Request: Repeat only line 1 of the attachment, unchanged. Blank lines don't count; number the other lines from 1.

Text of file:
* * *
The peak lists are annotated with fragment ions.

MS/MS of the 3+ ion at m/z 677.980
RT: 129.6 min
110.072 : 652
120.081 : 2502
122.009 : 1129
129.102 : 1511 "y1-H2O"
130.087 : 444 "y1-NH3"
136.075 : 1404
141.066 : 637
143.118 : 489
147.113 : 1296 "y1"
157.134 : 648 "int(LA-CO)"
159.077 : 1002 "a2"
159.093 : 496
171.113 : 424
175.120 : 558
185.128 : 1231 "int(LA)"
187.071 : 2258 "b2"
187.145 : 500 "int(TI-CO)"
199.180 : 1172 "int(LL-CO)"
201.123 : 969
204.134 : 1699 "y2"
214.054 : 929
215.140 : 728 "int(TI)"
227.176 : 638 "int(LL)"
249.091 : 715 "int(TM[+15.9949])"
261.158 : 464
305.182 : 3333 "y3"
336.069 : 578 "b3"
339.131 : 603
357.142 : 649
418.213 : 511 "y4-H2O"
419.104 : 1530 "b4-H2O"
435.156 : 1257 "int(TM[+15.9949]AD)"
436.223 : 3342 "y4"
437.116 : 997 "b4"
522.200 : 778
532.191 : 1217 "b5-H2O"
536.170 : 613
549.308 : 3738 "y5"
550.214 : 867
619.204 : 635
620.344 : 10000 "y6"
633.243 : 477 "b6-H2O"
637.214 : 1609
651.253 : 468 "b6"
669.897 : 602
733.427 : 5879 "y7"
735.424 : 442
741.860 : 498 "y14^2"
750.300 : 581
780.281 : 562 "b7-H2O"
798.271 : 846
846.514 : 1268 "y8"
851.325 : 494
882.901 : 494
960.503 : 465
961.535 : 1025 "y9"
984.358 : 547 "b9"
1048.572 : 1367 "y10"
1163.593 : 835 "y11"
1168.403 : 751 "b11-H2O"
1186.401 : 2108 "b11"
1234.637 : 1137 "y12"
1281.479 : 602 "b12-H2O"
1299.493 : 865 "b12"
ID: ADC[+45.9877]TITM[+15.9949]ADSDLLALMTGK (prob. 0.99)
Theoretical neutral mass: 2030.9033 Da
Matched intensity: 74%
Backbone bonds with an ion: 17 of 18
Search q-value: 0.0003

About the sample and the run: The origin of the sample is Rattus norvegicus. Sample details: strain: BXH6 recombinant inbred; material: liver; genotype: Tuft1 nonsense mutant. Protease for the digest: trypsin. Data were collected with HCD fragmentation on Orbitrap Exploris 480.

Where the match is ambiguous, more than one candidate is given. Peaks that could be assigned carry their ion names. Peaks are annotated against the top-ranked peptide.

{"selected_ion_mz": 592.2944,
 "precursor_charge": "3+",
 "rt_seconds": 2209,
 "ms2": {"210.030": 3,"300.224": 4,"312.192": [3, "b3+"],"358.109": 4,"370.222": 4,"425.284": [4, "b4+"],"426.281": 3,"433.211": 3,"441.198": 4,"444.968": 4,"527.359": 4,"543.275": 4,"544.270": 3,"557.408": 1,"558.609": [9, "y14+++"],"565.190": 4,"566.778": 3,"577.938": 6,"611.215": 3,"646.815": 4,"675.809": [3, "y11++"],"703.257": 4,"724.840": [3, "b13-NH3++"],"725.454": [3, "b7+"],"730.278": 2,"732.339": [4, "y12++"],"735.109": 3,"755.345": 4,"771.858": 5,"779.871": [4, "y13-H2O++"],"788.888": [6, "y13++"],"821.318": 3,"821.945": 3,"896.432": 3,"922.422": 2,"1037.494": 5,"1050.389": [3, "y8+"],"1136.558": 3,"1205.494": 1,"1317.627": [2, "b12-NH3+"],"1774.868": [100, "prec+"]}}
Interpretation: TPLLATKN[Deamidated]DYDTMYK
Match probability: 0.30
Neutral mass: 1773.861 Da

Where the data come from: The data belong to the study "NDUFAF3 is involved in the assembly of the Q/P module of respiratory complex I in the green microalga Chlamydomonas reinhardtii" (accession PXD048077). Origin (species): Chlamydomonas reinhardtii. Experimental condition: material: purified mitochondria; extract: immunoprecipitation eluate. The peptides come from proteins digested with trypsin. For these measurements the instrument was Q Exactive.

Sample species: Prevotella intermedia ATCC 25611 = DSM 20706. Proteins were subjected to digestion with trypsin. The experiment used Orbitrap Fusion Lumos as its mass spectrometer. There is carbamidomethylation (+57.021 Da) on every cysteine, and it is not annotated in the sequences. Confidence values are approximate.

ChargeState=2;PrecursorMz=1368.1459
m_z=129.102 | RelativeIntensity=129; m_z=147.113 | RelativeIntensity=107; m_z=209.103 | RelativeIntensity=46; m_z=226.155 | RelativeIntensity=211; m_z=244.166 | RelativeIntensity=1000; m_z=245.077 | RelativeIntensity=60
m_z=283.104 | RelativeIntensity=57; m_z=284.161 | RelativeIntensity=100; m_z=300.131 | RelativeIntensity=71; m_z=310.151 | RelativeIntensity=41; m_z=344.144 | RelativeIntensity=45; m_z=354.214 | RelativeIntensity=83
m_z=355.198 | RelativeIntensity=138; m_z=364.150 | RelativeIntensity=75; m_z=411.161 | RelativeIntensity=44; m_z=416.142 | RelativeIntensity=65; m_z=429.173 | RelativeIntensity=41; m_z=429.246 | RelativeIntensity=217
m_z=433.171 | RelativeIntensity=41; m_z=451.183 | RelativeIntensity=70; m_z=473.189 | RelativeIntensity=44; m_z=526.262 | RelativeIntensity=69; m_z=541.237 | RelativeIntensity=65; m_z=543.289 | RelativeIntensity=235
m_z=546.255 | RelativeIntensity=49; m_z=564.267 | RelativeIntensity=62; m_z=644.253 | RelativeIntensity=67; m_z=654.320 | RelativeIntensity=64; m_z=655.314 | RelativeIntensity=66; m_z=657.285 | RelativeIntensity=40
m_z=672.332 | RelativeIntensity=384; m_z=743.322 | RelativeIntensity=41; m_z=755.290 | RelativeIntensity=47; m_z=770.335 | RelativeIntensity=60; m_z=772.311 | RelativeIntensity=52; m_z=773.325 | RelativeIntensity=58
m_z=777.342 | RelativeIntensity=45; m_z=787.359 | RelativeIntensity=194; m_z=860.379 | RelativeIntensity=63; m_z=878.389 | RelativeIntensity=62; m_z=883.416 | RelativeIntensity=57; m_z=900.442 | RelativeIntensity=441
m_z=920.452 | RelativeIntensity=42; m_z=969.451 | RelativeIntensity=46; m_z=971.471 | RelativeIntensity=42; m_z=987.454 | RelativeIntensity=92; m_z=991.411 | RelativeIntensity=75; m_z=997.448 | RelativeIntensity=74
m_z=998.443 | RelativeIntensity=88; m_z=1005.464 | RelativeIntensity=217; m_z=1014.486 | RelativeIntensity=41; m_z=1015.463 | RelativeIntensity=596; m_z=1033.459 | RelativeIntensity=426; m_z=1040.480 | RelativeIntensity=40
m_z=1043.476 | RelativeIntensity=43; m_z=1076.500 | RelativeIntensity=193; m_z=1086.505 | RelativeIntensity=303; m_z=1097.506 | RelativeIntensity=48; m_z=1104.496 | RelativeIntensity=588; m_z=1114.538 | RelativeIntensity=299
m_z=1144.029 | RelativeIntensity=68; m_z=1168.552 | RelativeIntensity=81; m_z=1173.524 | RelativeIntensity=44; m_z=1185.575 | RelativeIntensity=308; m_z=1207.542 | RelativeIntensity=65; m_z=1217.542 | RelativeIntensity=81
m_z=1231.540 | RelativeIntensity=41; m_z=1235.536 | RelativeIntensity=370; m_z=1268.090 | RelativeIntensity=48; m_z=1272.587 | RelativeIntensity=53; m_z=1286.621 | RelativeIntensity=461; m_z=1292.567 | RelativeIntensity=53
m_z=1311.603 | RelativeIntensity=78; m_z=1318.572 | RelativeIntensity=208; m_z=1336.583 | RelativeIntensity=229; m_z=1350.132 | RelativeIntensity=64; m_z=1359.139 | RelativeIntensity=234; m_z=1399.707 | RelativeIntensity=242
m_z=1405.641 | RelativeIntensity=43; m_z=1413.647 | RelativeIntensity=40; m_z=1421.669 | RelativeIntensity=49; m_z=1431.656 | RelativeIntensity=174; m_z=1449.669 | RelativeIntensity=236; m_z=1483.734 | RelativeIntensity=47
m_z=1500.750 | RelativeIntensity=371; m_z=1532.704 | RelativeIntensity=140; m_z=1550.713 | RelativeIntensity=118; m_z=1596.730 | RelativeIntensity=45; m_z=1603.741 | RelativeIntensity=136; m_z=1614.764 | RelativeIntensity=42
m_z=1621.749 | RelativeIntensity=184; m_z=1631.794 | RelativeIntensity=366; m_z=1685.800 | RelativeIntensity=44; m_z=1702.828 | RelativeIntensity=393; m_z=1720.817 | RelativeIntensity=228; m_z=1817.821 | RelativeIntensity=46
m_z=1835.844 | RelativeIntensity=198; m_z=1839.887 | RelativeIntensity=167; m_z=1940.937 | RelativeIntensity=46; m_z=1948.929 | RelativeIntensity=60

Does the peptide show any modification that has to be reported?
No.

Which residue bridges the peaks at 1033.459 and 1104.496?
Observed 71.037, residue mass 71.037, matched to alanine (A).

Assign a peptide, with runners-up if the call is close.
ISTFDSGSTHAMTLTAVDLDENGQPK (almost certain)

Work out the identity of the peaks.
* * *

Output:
The peak lists are annotated with fragment ions.